The Fresno Planning Commission at 6 p.m. Wednesday will take a key step in determining whether Fig Garden Financial Center gets another office building.
Perhaps more importantly, the commissioners also will explore whether the 2035 general plan can deliver on its promise, when it comes to the future of neighborhoods, of enabling Fresno to have its cake and eat it, too.
At issue are several development-related applications submitted by the Assemi empire. We’re talking about things like plan amendment applications. The Assemis own Fig Garden Financial Center, located on the north edge of Fig Garden Village (different owners). The Assemis also own developable land immediately to the east of the Financial Center.
The Financial Center currently has three office buildings, each 4 stories. Total square footage among the three buildings: About 250,000.
The Assemis want to build a fourth office building of about 100,000 square feet. Wednesday’s agenda item doesn’t deal with several of the biggest City Hall hurdles that must be cleared for construction to begin on the fourth building. But Wednesday’s agenda item is part of the overall project package. Thus, it’s impossible to debate Wednesday’s agenda item without also debating the wisdom of the fourth office building.
Now, I’ve written about this project a handful of times. Full disclosure: My wife and I have lived next to Fig Garden Financial Center for 25 years.
What makes this project unique is the Assemis’ desire at a future date to get City Hall approval to “vacate” parts of two city streets for the fourth office building. Currently, a motorist can drive from Palm Avenue to Maroa Avenue, winding her way through neighborhood streets. If the fourth office building becomes a reality, that would not be possible. The motorist would hit a cul-de-sac.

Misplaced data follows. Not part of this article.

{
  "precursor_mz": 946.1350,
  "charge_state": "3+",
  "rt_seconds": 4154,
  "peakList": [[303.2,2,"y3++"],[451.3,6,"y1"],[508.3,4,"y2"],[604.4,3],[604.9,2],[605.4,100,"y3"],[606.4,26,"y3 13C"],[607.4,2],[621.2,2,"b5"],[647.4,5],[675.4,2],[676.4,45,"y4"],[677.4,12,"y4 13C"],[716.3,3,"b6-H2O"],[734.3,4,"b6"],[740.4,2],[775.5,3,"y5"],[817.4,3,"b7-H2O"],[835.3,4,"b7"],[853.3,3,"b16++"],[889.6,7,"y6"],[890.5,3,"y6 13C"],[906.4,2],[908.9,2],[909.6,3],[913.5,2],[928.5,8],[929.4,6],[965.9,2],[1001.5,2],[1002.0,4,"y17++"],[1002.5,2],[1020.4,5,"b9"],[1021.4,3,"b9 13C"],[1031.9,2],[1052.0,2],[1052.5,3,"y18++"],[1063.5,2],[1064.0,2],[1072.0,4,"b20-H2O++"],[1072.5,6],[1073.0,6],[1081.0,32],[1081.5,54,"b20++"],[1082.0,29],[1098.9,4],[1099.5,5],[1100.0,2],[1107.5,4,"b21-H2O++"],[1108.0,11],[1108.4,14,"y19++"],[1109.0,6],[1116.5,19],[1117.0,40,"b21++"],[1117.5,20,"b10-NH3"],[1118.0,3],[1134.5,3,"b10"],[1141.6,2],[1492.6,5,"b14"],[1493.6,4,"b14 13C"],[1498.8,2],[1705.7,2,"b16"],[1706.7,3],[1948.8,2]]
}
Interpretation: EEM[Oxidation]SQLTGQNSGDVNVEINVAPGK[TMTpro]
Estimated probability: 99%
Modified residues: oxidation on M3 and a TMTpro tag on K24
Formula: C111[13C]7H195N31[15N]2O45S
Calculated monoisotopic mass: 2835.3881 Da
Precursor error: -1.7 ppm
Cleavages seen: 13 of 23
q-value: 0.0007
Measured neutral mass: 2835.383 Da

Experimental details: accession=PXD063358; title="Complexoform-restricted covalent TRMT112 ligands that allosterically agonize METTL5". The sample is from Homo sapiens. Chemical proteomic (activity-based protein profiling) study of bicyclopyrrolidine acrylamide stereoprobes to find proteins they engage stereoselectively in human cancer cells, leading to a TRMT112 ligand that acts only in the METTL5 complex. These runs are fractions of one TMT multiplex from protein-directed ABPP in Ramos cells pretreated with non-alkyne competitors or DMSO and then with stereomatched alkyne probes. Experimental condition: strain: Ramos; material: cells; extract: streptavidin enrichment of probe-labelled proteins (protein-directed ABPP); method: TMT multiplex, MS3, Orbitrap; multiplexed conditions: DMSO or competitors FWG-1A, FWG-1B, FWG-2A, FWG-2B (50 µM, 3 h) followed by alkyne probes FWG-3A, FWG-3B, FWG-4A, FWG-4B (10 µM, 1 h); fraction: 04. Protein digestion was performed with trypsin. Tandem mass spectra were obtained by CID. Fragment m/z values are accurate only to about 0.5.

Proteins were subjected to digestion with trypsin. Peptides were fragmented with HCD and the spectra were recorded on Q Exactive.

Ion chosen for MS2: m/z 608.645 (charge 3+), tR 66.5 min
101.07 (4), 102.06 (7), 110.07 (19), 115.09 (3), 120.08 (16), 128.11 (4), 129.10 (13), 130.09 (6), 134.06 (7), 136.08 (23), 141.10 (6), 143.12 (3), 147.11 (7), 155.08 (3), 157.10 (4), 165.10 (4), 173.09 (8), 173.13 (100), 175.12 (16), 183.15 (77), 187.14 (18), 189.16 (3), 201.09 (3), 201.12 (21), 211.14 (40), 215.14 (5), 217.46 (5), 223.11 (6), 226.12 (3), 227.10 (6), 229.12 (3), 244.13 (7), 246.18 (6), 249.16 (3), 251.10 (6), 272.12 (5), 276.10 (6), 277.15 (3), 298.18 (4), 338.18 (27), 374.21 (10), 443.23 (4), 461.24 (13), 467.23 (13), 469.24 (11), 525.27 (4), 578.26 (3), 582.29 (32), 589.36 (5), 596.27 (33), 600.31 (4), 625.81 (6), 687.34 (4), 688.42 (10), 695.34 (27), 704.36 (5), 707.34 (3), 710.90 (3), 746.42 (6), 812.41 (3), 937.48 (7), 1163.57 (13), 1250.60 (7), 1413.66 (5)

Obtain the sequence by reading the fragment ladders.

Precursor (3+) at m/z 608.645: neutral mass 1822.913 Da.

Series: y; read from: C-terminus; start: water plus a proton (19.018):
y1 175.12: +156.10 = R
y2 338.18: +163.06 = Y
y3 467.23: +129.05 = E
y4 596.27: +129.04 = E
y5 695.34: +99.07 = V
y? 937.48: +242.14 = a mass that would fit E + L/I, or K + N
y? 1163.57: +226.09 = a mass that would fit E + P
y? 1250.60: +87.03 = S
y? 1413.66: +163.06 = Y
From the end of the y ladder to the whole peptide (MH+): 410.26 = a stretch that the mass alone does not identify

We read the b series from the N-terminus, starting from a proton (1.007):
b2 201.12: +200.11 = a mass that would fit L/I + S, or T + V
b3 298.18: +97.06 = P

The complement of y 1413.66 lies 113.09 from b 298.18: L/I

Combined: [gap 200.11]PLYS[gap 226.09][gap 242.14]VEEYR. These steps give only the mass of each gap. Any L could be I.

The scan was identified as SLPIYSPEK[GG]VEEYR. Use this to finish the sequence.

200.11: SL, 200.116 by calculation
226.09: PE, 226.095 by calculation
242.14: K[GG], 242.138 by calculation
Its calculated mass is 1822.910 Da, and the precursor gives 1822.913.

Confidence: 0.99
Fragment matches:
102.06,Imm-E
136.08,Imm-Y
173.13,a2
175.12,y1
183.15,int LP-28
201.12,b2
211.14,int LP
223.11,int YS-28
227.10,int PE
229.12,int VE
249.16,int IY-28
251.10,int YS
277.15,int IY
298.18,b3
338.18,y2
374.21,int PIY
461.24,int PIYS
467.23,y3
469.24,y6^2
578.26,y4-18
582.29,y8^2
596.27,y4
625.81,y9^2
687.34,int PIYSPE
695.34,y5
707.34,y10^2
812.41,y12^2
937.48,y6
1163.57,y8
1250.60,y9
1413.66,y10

As I’ve written before, I live in a wonderful neighborhood. But it’s a jurisdictional and geographical nightmare. Some parts are in the city. Some parts are in the county. There are single-family residences. There are condos. There are big open fields ripe for high-density residential “in-fill” development. There are lots of wonderful people living in the neighborhood. There are lots of different opinions about the proper course for the neighborhood’s future.
And then there is the 2035 general plan. The plan wants to maintain wonderful old neighborhoods. The plans also wants to re-engineer wonderful old neighborhoods for the dynamic needs of the 21st century.
You know that cliché about the “canary in the coal mine”? It’s the idea that some condition or event is an early indicator of greater challenges ahead. Without getting into the weeds, I posit that what’s landing in the Planning Commission’s lap on Wednesday is just such a metaphorical canary. There’s just no way for the commissioners to send a recommendation to the City Council (which has final say) that makes everyone happy.
For example, my wife and I think the fourth office building is a good idea. The cul-de-sacs will eliminate motorists on Palm speeding through the neighborhood to get to Maroa. But one of my neighbors wrote a letter to City Hall (posted on the Planning Commission agenda) in opposition to the fourth office building. She said it’s good that motorists can take a shortcut through the neighborhood.
The challenge for neighborhood opponents of the fourth office building is that, should they prevail and kill the Assemi vision, then property that would have become offices and parking lots will instead become high-density apartment complexes. One way or another, huge change is coming to my neighborhood.
In the past I’ve yielded to temptation and guessed in these articles about the level of neighborhood support for the fourth office building. Then one day a neighbor dropped by my house unannounced and sharply criticized me.
No more guessing from me. We’ll let the process work its wonders. Good luck, Commissioners.